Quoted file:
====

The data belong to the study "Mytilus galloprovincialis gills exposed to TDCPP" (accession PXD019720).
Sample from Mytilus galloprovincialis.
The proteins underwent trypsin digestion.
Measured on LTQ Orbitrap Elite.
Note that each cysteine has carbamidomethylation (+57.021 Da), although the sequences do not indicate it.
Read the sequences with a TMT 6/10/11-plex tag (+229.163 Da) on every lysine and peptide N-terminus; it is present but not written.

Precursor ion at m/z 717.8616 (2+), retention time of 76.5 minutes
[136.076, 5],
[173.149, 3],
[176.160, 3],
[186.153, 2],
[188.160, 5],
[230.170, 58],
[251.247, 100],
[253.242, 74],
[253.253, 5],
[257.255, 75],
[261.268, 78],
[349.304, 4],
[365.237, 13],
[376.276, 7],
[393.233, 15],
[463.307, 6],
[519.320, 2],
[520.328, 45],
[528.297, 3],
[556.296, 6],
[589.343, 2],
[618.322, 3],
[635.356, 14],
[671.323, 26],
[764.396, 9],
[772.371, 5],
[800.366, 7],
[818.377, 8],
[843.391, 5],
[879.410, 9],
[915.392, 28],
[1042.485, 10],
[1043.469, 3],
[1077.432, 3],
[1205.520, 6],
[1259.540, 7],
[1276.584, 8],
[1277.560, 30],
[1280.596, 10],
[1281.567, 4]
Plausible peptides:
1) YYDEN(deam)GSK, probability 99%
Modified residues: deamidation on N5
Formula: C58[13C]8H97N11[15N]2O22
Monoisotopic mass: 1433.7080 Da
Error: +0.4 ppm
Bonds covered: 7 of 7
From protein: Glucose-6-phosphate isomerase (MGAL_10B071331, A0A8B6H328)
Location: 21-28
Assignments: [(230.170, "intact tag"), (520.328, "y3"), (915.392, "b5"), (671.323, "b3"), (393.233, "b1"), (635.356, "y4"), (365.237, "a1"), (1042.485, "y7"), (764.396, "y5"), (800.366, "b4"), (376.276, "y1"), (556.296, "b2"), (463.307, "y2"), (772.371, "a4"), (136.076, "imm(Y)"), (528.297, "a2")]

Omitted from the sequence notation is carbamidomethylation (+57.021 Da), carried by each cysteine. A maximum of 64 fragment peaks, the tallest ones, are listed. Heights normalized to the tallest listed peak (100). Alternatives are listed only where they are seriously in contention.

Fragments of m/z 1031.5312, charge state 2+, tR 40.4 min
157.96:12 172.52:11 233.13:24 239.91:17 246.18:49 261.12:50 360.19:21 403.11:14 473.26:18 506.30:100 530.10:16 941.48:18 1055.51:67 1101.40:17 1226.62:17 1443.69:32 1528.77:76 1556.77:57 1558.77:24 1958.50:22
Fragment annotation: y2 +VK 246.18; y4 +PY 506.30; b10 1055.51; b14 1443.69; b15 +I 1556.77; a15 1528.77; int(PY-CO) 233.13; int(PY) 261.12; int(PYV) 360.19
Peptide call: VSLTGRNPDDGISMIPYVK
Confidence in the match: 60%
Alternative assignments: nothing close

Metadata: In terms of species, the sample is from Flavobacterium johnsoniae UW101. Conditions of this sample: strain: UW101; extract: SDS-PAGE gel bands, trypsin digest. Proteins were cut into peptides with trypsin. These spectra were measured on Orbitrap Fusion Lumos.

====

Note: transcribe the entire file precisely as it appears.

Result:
The data belong to the study "Mytilus galloprovincialis gills exposed to TDCPP" (accession PXD019720).
Sample from Mytilus galloprovincialis.
The proteins underwent trypsin digestion.
Measured on LTQ Orbitrap Elite.
Note that each cysteine has carbamidomethylation (+57.021 Da), although the sequences do not indicate it.
Read the sequences with a TMT 6/10/11-plex tag (+229.163 Da) on every lysine and peptide N-terminus; it is present but not written.

Precursor ion at m/z 717.8616 (2+), retention time of 76.5 minutes
[136.076, 5],
[173.149, 3],
[176.160, 3],
[186.153, 2],
[188.160, 5],
[230.170, 58],
[251.247, 100],
[253.242, 74],
[253.253, 5],
[257.255, 75],
[261.268, 78],
[349.304, 4],
[365.237, 13],
[376.276, 7],
[393.233, 15],
[463.307, 6],
[519.320, 2],
[520.328, 45],
[528.297, 3],
[556.296, 6],
[589.343, 2],
[618.322, 3],
[635.356, 14],
[671.323, 26],
[764.396, 9],
[772.371, 5],
[800.366, 7],
[818.377, 8],
[843.391, 5],
[879.410, 9],
[915.392, 28],
[1042.485, 10],
[1043.469, 3],
[1077.432, 3],
[1205.520, 6],
[1259.540, 7],
[1276.584, 8],
[1277.560, 30],
[1280.596, 10],
[1281.567, 4]
Plausible peptides:
1) YYDEN(deam)GSK, probability 99%
Modified residues: deamidation on N5
Formula: C58[13C]8H97N11[15N]2O22
Monoisotopic mass: 1433.7080 Da
Error: +0.4 ppm
Bonds covered: 7 of 7
From protein: Glucose-6-phosphate isomerase (MGAL_10B071331, A0A8B6H328)
Location: 21-28
Assignments: [(230.170, "intact tag"), (520.328, "y3"), (915.392, "b5"), (671.323, "b3"), (393.233, "b1"), (635.356, "y4"), (365.237, "a1"), (1042.485, "y7"), (764.396, "y5"), (800.366, "b4"), (376.276, "y1"), (556.296, "b2"), (463.307, "y2"), (772.371, "a4"), (136.076, "imm(Y)"), (528.297, "a2")]

Omitted from the sequence notation is carbamidomethylation (+57.021 Da), carried by each cysteine. A maximum of 64 fragment peaks, the tallest ones, are listed. Heights normalized to the tallest listed peak (100). Alternatives are listed only where they are seriously in contention.

Fragments of m/z 1031.5312, charge state 2+, tR 40.4 min
157.96:12 172.52:11 233.13:24 239.91:17 246.18:49 261.12:50 360.19:21 403.11:14 473.26:18 506.30:100 530.10:16 941.48:18 1055.51:67 1101.40:17 1226.62:17 1443.69:32 1528.77:76 1556.77:57 1558.77:24 1958.50:22
Fragment annotation: y2 +VK 246.18; y4 +PY 506.30; b10 1055.51; b14 1443.69; b15 +I 1556.77; a15 1528.77; int(PY-CO) 233.13; int(PY) 261.12; int(PYV) 360.19
Peptide call: VSLTGRNPDDGISMIPYVK
Confidence in the match: 60%
Alternative assignments: nothing close

Metadata: In terms of species, the sample is from Flavobacterium johnsoniae UW101. Conditions of this sample: strain: UW101; extract: SDS-PAGE gel bands, trypsin digest. Proteins were cut into peptides with trypsin. These spectra were measured on Orbitrap Fusion Lumos.